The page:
Invasive Species Compendium

Detailed coverage of invasive species threatening livelihoods and the environment worldwide

Abstract

Invasive species and Pacific island bird conservation: a selective review of recent research featuring case studies of Swinhoe's storm petrel and the Okinawa and Guam rail.

Abstract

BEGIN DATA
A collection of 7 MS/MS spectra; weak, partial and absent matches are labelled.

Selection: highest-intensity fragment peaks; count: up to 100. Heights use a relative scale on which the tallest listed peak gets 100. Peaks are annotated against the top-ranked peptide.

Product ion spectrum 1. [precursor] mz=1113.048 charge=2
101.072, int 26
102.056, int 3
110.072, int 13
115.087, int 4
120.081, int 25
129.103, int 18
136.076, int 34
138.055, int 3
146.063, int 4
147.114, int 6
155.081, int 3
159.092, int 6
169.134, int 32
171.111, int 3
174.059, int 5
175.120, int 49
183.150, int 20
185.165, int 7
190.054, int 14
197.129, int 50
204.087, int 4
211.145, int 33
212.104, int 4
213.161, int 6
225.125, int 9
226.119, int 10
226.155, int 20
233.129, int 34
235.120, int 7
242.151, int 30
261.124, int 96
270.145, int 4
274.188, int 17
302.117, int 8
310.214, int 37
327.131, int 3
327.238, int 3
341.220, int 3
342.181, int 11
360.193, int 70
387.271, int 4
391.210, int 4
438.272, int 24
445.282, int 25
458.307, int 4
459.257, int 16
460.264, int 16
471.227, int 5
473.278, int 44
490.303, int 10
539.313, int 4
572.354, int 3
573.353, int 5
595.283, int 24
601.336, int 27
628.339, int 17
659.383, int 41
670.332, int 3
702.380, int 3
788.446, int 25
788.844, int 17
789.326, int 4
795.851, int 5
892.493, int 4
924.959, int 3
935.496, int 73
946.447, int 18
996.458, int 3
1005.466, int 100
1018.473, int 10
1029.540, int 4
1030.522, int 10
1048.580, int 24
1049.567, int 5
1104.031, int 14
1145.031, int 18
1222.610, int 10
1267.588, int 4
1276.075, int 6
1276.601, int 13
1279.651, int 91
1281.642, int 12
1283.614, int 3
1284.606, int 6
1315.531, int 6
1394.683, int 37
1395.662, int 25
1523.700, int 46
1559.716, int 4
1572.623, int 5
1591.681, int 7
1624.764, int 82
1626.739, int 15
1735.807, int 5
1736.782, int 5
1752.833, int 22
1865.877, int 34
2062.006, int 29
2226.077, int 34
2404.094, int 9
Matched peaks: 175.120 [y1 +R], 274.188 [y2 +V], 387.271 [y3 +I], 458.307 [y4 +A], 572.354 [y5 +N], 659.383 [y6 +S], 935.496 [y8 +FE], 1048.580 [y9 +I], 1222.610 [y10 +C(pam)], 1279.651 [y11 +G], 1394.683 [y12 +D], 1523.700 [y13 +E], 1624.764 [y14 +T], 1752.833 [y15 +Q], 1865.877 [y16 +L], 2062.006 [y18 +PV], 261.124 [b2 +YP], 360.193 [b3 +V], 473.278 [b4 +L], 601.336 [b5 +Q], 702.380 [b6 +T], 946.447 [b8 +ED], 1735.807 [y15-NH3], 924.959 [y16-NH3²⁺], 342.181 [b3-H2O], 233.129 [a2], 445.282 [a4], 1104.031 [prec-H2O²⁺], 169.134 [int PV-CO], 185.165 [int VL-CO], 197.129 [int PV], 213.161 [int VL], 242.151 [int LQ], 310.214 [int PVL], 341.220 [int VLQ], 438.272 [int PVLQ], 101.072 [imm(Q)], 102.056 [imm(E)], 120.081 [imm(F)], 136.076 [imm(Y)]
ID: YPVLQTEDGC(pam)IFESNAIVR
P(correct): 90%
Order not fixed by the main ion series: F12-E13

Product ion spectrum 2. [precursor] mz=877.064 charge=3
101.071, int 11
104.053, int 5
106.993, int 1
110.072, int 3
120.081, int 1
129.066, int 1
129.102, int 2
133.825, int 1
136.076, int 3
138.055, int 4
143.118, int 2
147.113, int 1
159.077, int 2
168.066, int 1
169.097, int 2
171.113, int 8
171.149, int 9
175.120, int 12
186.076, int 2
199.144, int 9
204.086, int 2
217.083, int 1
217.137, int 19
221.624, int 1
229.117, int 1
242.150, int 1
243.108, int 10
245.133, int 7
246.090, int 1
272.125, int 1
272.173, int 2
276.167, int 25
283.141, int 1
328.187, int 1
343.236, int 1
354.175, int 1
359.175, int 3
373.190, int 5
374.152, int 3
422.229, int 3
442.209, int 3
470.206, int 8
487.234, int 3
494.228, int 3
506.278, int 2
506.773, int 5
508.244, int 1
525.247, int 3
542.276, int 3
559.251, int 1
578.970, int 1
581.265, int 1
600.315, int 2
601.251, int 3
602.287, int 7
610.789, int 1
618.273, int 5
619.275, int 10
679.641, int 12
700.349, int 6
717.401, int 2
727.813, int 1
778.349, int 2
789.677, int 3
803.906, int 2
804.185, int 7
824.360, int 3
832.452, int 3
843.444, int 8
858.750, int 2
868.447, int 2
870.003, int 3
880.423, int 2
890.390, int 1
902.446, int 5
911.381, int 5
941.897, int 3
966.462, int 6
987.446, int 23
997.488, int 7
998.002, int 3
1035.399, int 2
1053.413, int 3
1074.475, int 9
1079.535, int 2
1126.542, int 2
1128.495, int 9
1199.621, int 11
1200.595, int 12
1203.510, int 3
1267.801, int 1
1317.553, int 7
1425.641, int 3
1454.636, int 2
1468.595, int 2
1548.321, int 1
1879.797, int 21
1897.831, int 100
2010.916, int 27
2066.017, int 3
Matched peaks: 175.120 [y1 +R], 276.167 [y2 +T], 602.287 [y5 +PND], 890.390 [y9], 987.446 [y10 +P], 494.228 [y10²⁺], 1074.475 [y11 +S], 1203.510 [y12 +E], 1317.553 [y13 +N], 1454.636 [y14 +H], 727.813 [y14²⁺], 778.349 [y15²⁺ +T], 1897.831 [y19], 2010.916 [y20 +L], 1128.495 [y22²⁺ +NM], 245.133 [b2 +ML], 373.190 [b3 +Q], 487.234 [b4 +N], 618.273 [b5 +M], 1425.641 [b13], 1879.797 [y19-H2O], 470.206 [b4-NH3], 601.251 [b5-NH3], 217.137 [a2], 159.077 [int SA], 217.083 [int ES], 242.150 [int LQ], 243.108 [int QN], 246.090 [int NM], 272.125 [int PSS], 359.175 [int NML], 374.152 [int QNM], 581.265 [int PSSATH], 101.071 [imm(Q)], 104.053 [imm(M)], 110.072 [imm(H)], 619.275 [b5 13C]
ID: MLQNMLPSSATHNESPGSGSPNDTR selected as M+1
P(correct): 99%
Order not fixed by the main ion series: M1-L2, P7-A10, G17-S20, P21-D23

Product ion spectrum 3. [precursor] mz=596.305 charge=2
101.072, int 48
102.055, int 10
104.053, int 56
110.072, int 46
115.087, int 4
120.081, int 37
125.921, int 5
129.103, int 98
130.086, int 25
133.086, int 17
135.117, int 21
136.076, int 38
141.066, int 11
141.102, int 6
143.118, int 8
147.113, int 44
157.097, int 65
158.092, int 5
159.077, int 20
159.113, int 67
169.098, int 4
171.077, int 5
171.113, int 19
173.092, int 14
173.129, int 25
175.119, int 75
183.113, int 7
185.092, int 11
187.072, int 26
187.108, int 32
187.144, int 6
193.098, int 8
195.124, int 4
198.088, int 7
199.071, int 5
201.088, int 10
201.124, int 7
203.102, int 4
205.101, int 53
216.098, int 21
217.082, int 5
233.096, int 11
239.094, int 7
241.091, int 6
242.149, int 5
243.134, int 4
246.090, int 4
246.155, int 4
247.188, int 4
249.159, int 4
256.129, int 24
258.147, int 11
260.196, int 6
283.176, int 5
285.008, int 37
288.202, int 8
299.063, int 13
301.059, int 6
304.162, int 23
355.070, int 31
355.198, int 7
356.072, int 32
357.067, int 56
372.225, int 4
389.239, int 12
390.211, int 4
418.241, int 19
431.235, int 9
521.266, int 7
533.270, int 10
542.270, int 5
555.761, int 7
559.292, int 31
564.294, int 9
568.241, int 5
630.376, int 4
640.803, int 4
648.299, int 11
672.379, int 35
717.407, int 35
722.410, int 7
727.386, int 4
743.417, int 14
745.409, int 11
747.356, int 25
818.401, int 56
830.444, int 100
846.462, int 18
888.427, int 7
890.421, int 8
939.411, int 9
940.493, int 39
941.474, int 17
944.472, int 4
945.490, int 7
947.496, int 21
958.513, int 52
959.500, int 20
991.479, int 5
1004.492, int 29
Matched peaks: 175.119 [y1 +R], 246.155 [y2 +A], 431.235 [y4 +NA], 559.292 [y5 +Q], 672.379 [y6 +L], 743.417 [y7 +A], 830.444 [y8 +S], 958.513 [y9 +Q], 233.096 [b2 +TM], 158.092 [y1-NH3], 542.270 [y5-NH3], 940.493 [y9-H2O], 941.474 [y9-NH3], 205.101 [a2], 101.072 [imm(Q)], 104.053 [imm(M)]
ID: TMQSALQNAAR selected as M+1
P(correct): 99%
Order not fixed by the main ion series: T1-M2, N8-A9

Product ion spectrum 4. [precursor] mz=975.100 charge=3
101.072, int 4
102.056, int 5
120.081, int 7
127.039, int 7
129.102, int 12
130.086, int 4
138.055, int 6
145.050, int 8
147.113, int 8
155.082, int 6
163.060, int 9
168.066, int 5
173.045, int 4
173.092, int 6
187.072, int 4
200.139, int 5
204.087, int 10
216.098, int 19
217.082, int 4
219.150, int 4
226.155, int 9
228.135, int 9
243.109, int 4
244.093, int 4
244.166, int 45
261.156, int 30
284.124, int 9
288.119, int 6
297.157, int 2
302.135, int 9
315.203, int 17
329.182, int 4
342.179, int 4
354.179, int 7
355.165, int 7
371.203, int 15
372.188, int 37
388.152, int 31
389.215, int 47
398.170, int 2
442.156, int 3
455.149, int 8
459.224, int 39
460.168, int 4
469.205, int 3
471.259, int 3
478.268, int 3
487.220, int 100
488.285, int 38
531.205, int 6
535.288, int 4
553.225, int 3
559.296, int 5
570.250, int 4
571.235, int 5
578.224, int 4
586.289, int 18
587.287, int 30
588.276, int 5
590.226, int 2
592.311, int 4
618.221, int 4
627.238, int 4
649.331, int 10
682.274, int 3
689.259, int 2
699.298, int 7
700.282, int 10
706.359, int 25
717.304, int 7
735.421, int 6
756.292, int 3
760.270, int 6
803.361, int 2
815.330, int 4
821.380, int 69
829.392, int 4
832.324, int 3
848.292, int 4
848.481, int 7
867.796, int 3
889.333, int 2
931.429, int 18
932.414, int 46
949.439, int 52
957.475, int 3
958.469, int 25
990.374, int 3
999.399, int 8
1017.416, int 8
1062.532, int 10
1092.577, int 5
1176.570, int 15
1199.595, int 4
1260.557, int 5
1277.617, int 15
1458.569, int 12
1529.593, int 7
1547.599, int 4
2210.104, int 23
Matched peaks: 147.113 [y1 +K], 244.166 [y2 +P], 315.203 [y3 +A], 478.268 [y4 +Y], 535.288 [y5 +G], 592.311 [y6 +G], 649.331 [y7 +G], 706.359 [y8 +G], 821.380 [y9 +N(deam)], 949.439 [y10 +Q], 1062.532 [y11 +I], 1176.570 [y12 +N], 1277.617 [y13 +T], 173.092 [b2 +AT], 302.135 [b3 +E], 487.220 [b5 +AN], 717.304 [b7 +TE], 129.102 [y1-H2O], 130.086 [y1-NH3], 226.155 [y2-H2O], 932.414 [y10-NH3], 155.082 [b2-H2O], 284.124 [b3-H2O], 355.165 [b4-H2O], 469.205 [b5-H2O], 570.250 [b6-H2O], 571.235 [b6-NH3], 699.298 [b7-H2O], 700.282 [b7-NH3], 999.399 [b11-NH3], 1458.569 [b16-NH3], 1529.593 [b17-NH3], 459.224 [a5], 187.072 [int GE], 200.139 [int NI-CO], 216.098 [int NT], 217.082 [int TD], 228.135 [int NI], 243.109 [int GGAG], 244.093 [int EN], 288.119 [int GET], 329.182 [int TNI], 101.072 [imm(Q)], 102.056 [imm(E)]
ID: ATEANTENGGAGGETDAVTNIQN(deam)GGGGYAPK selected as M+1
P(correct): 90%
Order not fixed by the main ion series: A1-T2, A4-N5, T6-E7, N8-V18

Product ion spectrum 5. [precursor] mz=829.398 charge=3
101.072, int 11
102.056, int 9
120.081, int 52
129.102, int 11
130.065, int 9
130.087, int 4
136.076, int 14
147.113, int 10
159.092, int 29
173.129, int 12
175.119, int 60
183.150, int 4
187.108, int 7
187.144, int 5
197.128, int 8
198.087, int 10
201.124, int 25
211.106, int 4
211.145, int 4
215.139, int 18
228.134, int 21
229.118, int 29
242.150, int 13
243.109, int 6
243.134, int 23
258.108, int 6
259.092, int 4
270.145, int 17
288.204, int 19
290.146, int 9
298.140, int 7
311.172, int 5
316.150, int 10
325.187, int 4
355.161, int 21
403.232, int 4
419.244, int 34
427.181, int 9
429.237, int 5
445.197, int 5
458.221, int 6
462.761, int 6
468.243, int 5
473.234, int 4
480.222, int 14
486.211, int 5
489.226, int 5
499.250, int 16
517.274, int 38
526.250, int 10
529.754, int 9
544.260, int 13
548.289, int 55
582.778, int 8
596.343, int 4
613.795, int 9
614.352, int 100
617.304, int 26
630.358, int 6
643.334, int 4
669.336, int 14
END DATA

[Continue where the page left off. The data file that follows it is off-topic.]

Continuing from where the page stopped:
Nowhere are the negative impacts of invasive species, such as ecosystem modification, predation, parasitism, and disease, more apparent than in the Pacific islands, where human contact triggered a massive avian extinction event that is still ongoing. Island bird species are inherently vulnerable to extinction due to their small, isolated populations and lack of evolved defenses against many predators. To prevent further extinctions, effective bird conservation strategies must be implemented to mitigate invasive species' impacts, which often interact synergistically and collectively comprise some of the greatest threats to global biodiversity. At the 2014 International Ornithological Congress in Tokyo, Japan, researchers convened a symposium to address research and management of invasive species to benefit Pacific island bird conservation. Speakers presented research and conservation efforts from Japan, Korea, Guam, the Galápagos, and New Zealand, highlighting novel, poorly known threats to birds (e.g., mortality from invasive plant entanglement and invasive nest parasites) and providing updates on ongoing efforts to prevent island endemic species extinctions driven by invasive predators. In this paper we provide new details of research and conservation efforts on Swinhoe's storm petrel (Oceanodroma monhris), the Okinawa rail (Gallirallus okinawae), and the Guam rail (G. owstoni), and put this research in context by briefly reviewing and synthesizing other relevant, recent studies on impacts of invasive species as they affect Pacific island bird conservation. We conclude by highlighting successful management strategies, recommending improvements for ongoing conservation efforts, and suggesting directions for future research.